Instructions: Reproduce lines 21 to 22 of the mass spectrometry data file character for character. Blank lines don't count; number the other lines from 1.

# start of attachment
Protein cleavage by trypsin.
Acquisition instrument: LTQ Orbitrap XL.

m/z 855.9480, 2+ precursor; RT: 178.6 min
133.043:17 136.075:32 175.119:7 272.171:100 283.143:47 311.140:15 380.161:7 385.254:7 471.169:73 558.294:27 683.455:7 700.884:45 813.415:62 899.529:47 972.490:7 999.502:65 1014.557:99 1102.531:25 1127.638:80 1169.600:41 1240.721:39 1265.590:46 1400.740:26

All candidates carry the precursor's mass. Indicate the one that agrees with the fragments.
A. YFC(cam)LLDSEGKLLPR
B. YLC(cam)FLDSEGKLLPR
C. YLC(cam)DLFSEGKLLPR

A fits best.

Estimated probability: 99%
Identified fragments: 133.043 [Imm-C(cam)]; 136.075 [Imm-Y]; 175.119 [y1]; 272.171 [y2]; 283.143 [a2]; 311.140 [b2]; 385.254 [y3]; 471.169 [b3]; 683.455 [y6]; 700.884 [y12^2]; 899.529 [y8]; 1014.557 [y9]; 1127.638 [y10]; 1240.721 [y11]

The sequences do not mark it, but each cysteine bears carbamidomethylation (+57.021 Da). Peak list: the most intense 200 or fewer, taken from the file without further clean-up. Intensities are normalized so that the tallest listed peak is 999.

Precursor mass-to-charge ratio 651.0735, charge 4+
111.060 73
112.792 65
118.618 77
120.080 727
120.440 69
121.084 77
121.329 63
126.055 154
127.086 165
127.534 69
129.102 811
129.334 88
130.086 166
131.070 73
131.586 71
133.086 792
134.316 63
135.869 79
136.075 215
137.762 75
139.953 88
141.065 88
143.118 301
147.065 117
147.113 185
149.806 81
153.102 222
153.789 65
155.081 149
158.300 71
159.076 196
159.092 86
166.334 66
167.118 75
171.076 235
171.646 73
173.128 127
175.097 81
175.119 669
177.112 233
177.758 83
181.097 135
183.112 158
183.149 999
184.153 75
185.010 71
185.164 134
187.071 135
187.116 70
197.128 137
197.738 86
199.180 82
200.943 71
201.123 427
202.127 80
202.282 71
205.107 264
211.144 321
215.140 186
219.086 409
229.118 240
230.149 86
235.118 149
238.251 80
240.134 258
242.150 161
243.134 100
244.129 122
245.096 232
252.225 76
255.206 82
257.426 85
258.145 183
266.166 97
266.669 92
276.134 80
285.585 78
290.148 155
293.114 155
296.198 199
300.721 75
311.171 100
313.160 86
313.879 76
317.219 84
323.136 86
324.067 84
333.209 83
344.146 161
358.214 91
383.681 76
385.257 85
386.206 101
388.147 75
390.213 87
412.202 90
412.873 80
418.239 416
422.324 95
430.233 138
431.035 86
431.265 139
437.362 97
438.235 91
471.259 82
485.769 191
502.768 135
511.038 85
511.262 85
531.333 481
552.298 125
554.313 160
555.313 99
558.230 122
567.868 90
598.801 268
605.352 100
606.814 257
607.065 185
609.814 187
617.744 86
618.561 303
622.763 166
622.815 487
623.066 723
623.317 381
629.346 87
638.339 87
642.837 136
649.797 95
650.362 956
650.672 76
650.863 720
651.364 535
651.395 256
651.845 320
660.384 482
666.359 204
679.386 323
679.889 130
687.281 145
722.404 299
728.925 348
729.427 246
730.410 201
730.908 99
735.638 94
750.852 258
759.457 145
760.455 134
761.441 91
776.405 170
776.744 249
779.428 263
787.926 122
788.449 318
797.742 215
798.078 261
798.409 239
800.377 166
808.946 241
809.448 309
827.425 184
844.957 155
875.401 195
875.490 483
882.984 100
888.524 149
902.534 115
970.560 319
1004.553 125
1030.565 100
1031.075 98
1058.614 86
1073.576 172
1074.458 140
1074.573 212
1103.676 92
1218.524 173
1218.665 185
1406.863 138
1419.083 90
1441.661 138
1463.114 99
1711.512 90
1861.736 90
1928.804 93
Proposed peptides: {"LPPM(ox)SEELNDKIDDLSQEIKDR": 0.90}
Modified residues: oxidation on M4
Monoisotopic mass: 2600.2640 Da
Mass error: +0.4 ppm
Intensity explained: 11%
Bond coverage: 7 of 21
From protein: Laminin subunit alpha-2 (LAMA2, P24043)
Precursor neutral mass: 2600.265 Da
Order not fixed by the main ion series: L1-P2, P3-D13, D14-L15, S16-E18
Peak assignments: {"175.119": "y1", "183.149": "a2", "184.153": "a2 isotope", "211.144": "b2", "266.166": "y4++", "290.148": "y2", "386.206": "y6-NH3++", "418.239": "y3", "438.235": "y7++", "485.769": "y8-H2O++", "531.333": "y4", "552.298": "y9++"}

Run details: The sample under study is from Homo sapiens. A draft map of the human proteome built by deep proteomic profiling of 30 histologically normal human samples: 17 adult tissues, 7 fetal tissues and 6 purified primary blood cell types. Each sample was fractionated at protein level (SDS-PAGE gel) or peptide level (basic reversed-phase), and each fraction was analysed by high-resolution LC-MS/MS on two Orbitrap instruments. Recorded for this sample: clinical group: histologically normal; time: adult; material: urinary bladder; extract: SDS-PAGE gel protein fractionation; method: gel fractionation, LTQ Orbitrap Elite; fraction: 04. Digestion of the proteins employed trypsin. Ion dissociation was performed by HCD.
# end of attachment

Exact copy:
126.055 154
127.086 165